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Journal of Women and Minorities in Science and Engineering
SJR: 0.468 SNIP: 0.671 CiteScore™: 1.65

ISSN Imprimir: 1072-8325
ISSN En Línea: 1940-431X

Journal of Women and Minorities in Science and Engineering

DOI: 10.1615/JWomenMinorScienEng.2013005706
pages 165-183

THE UNDERGRADUATE STEM RESEARCH EXPERIENCES OF AFRICAN AMERICAN MALES AT A HISTORICALLY BLACK COLLEGE

Jann Adams
Department of Psychology, Morehouse College, Atlanta, Georgia 30314, USA
Sinead Younge
Department of Psychology, Morehouse College, Atlanta, Georgia 30314, USA
Ulrica Wilson
Department of Mathematics, Morehouse College, Atlanta, Georgia 30314, USA
Willie Pearson, Jr.
School of History, Technology & Society, Georgia Institute of Technology, Atlanta, Georgia 30332, USA
Cheryl B. Leggon
School of Public Policy, Georgia Institute of Technology, Atlanta, Georgia 30332, USA

SINOPSIS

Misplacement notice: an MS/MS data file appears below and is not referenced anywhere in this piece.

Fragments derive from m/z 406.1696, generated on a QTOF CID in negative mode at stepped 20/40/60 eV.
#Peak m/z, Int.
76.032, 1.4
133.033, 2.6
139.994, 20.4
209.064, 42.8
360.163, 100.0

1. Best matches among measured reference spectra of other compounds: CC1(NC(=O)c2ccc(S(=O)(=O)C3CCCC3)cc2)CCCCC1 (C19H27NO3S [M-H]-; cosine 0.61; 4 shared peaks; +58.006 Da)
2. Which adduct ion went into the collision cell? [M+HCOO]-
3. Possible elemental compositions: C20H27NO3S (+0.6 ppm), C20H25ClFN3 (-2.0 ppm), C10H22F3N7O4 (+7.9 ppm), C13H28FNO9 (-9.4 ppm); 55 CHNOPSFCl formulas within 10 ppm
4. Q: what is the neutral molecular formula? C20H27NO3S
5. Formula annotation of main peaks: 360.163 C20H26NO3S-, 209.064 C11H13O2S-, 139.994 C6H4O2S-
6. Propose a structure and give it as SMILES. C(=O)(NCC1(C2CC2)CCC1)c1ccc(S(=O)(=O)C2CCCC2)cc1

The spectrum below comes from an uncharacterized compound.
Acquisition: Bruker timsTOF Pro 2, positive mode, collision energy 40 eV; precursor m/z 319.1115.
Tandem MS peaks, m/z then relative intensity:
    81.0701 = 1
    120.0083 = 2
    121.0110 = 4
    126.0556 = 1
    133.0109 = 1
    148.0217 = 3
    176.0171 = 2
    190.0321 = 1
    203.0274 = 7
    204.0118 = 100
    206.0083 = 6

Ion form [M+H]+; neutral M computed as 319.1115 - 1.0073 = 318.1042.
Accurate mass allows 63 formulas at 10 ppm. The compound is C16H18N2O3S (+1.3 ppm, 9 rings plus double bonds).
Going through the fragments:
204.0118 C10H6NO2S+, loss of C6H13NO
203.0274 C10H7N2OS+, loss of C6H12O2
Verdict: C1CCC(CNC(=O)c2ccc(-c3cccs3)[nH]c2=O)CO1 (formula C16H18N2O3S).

Despite some gains in recent years, and state and national efforts to improve the numbers and retention of Black men in colleges across the United States, Black males, compared to their female counterparts, continue to have lower rates of degree completion, particularly in Science, Technology, Engineering, and Mathematics (STEM) disciplines. In an effort to increase degree attainment, policymakers have begun investing considerable resources to ensure appropriate academic and social supports for Black male students in higher education. This paper examines the experiences of African American male undergraduates participating in a federally funded research training program at a Historically Black College. Using a mixed-method approach with qualitative interviews and quantitative survey data, the study examines the experiences of Black male students in terms of the following: persistence in intended major; highest aspirational degree; perception of academic preparedness; academic year and summer research experience; participation in professional STEM meetings; formal tours of graduate schools; and perceptions of the value of an undergraduate research experience. Findings show that students who participated in the formal undergraduate research program were more likely than their comparison peers to have persisted in their intended major; these students were also more likely to aspire to earn a STEM PhD or a joint MD/STEM PhD degree. Students also report their research experiences bolstered their performance in upper-level STEM courses, and enhanced their confidence in their ability to study science at a top-ranked department. Results show that preprofessional socialization into the community of science has remarkable consequences for the pursuit of STEM graduate education.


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